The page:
I showed no emotion though what he had said about his marriage was greatly upsetting to me.
“Alena,” he said resuming his story, “from Darwin, I came to understand that every moment we live begins a new life for people. There are many thousands of ways we can lead our lives. Actually, an infinity of them.”
I did not try to hide my confusion.
“I also learned that time travel is possible,” he continued. Feeling that I had messed up my life I made a machine that would take me to the future where I could start a new life. At the same time, I searched for a companion with whom I could share it. This is when I found you!”
He seemed to anticipate my next question. “I knew that when I took on a new identity in a different time frame, my old identity would continue but the person living it could no longer be me. I was voluntarily beginning a new life and giving up the one that I had messed up.”
Last month, in your year 2017, and which now is also my year, I was reborn at age 29. It was as if I had become two persons; one left behind in 1895, one here, now. The life that had begun in 1866 would continue and my new one would begin! Like you, I wanted to know about how my life had continued in England. What I read on the internet was all new to me! Reading about my death awed me considerably.”
“Hugh,” I asked, “How have you lived here as a newcomer? Where have you lived? What did you use for money? How have you spent your time?”
“What you ask have not been problems for me. I have abilities most do not,” he repeated the cryptic remark he had made before.
“You became very famous,” I said. “You did a great deal besides write about time travel.”
“Yes, but I’m not proud of the life I led. Eventually, I married the woman had been living with. The way I dealt with my two wives was abominable.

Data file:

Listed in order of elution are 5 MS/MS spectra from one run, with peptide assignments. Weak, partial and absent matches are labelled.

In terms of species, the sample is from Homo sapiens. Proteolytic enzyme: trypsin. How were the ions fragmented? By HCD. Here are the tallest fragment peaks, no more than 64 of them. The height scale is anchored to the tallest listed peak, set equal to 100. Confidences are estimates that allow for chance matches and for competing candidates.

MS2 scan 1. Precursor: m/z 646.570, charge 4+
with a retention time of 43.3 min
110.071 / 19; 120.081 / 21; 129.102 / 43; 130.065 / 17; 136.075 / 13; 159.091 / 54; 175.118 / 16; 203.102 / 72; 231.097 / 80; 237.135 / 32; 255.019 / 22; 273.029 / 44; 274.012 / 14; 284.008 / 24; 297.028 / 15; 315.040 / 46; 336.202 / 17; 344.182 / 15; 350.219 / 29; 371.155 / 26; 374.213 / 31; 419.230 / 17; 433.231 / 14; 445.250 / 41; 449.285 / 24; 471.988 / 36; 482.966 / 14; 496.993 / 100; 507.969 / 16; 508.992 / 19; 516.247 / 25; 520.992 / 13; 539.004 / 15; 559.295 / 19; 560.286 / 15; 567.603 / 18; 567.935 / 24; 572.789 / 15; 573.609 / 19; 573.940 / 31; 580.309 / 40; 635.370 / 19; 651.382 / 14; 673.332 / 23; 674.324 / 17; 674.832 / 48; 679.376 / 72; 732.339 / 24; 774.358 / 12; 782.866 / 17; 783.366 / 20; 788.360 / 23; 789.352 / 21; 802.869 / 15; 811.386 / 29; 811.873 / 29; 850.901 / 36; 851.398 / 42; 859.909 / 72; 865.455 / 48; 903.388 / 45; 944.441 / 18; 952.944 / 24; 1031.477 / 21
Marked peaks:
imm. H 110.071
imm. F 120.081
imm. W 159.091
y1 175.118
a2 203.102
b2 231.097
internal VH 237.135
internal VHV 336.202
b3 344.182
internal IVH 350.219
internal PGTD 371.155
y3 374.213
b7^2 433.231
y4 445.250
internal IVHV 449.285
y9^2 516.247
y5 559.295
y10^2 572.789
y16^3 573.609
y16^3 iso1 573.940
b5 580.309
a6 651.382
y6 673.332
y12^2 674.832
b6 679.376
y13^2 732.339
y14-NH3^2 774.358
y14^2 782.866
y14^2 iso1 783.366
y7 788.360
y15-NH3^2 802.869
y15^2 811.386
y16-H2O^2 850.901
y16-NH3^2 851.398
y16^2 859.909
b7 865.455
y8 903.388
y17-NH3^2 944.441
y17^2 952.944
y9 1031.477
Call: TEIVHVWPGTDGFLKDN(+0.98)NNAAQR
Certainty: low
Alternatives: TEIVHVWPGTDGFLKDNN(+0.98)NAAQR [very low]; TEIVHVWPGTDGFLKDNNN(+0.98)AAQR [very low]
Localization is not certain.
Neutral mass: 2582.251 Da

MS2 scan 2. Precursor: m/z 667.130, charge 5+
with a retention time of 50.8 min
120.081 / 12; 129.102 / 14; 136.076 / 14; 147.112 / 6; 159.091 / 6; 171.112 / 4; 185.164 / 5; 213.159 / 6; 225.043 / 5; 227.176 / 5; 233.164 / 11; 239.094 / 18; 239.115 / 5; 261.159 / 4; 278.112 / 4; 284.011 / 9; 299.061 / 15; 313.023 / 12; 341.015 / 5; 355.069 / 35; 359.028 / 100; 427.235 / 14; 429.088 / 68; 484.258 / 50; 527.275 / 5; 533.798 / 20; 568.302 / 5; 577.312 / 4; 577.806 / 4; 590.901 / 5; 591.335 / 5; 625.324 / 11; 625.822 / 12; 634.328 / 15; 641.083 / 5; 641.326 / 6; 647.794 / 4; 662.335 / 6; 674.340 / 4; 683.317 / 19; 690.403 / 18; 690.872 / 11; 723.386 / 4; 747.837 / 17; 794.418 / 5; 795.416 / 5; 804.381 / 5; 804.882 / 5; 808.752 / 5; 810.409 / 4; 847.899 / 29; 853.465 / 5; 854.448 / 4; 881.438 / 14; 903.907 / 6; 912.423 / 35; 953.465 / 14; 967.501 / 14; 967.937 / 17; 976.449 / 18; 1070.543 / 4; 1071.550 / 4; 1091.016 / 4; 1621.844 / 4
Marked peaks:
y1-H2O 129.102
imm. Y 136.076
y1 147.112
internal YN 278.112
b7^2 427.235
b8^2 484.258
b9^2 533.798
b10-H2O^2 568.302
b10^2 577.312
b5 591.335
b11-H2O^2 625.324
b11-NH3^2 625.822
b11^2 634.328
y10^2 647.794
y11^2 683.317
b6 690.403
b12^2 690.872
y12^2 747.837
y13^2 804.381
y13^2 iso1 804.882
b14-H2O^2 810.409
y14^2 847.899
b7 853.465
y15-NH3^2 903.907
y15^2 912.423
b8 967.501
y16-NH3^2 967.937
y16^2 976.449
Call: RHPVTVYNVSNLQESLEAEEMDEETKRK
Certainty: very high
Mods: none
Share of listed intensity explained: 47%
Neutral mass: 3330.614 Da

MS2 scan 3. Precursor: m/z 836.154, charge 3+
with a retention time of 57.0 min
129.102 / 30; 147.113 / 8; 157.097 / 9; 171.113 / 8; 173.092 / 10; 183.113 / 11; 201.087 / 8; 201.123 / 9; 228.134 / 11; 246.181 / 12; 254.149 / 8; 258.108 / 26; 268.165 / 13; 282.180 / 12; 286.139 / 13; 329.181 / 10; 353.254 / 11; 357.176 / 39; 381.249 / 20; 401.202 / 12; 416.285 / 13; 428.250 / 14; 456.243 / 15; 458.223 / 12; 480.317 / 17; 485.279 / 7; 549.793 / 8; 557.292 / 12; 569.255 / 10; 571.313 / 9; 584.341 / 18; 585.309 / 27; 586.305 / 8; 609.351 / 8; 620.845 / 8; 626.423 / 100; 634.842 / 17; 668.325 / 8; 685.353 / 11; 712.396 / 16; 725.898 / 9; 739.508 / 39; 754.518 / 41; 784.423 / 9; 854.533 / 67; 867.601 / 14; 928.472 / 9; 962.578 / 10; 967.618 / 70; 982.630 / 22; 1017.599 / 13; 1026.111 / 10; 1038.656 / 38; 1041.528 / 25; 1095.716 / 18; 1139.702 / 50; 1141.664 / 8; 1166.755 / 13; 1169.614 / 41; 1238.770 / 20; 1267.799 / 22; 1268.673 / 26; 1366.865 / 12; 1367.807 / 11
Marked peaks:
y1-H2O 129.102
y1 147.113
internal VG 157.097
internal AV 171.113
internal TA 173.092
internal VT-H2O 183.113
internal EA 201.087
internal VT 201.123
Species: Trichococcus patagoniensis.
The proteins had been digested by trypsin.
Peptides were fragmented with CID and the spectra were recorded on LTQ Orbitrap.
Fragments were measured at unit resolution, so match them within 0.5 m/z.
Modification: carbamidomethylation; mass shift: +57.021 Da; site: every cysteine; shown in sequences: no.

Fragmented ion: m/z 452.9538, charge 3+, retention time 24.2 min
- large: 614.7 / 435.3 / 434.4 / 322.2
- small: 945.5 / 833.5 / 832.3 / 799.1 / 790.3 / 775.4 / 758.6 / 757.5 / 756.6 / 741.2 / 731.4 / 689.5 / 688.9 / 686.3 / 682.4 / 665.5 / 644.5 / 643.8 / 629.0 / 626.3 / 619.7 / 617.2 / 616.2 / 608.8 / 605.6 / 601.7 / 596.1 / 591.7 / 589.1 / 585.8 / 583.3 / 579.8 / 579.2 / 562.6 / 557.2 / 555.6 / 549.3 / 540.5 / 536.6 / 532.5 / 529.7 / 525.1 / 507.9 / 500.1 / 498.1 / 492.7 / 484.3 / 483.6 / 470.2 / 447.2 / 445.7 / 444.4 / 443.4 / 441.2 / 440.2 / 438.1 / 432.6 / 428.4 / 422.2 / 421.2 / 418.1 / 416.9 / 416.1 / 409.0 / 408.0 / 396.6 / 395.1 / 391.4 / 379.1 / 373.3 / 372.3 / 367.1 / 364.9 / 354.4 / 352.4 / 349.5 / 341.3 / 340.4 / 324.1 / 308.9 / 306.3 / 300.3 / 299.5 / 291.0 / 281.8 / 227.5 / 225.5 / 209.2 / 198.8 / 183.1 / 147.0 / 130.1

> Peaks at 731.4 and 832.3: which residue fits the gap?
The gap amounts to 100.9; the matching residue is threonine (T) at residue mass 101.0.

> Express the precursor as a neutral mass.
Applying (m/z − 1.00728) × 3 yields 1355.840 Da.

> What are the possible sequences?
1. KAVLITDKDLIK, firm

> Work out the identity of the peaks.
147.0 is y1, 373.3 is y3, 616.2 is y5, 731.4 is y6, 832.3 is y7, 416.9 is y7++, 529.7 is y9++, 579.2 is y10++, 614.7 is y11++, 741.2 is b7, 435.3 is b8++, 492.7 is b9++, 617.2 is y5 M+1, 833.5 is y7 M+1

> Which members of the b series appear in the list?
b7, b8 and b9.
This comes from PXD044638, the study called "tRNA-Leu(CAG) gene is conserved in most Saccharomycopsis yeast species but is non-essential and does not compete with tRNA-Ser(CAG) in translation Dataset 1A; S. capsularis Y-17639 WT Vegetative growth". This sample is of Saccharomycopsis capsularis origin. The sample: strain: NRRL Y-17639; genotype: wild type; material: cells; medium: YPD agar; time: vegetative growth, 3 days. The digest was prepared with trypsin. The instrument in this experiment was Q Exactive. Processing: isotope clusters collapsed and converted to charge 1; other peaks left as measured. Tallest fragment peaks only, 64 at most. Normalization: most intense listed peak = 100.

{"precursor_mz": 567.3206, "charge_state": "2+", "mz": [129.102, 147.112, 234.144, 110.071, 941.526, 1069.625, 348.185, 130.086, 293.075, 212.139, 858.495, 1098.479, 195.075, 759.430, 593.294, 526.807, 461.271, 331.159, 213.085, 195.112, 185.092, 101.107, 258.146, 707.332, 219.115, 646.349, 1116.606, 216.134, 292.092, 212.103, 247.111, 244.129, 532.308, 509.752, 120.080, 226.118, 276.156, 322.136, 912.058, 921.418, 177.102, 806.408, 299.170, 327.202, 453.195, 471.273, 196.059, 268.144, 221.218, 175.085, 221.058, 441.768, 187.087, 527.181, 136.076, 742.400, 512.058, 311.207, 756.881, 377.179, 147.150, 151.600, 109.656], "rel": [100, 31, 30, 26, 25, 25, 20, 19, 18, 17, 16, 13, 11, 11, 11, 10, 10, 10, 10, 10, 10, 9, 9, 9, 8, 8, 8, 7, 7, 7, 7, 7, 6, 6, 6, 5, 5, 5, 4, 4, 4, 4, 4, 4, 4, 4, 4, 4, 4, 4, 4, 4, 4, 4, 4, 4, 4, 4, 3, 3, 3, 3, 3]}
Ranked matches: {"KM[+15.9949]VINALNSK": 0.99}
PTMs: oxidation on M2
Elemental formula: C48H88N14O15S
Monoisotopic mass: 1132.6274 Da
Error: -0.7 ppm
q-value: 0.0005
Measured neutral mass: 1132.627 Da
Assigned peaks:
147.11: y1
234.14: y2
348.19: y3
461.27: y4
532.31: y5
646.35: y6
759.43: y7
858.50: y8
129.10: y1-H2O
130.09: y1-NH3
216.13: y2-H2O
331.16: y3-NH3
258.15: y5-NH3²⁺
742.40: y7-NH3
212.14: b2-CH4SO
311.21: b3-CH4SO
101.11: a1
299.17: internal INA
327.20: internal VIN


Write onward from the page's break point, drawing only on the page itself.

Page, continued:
“Actually the way you treated all women was detestable,” I suggested.
“That too,” he agreed.
“You died in London in 1946,” I said.
“Yes,” he replied. “The life that I continued living in 1895 had proved successful for me as an innovator, teacher, and politician, but a failure as a man. The new me is struggling to become a responsible person!
“Hugh, I asked, who are you, really? Are you Herbert George Wells or Hugh Gordon Wells? Do you consider yourself married or single?”
“I’m the latter,” he said. “Herbert George died many years ago and so did his marriages. “Hugh Gordon is unmarried but wishes to be married to you! I believe you and I can live a successful life together!”
“Are you proposing marriage?” I asked.
“Yes,” he said.
“What would you do if I say, no?”
“Alena” he said. “If you say no, I will return to 1895 and resume my former life with the knowledge that, though I search the world again, I will never find another you!”
“And if I say, yes?
If you say yes, I’ll dismantle the Time Machine and live a happy life with you!”
“Where is the Time Machine? I asked.
“It’s at Thompson’s Storage on Maple Street. We can walk there in a few minutes.”
“Let’s go!” I said excitedly. We had not begun to eat . Rising from the blanket, I hurriedly stuffed it in the picnic basket. Holding hands, Hugh and I began a brisk walk to the Thompson location.
I had walked by that place many times. It was a nondescript facility, a row of twelve doors. Hugh stopped at the third door, unlocked, and opened it. The time machine did not look much like the one in the movie. It looked like a small stage coach on skis. “What a cute little Puddle Jumper, I exclaimed.
“Yes, you know, tiny jitney!”
“There she is!” Hugh said.
“After you have dismantled the time machine, would you be able to rebuild it if you needed to,” I asked. “No, he said. “I don’t have the knowledge and the skill.”
“Does it run now?
“Yes, I could go to the beginning of time or to its end today if I so desired.”
“Hugh,” I said. “Though you’ve said you want to share your life with me, you haven’t used the word, love, even once. Resume your search. Don’t return to 1895. That time period was not for you, but, here, with me, you still haven’t found the right one! Take me home, then resume your search!”
Hugh did not respond. He knew I meant what I was saying.
There were two seats in the jitney, one behind the other. I sat in the back seat. Hugh was at the controls. The trip home took two minutes at slow speed. I stepped out of the vehicle on to the sidewalk.
“Good bye, Alena,” he said. I waved. The ship dissolved from view and disappeared.
“Had I made the right decision? I knew that only time would tell.